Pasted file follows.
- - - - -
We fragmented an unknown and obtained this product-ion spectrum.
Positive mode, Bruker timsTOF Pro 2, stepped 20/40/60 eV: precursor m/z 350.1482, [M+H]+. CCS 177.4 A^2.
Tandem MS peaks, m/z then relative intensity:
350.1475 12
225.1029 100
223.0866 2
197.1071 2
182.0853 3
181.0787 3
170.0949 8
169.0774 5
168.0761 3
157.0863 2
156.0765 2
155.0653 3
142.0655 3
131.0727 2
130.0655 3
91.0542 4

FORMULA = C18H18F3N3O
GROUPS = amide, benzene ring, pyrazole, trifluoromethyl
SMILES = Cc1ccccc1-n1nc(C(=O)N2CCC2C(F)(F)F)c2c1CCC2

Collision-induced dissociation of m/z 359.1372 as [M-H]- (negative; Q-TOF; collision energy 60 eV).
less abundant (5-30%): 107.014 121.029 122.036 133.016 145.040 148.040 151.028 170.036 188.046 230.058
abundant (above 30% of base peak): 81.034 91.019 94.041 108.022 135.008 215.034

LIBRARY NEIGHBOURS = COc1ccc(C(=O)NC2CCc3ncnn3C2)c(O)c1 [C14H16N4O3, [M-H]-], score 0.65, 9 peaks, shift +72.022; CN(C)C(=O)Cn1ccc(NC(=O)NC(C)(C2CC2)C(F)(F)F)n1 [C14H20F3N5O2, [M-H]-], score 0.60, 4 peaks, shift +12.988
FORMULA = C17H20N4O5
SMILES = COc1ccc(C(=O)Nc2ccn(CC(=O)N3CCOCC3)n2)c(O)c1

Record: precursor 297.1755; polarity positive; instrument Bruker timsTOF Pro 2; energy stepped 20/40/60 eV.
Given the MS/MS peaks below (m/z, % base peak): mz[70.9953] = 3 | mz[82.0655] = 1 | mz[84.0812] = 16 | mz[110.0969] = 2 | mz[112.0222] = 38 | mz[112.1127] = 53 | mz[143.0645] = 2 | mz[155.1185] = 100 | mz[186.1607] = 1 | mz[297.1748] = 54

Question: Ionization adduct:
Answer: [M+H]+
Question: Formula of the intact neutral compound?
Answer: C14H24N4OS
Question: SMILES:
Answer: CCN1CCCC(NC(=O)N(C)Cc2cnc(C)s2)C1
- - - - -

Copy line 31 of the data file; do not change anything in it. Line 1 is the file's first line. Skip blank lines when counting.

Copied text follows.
Question: Ionization adduct: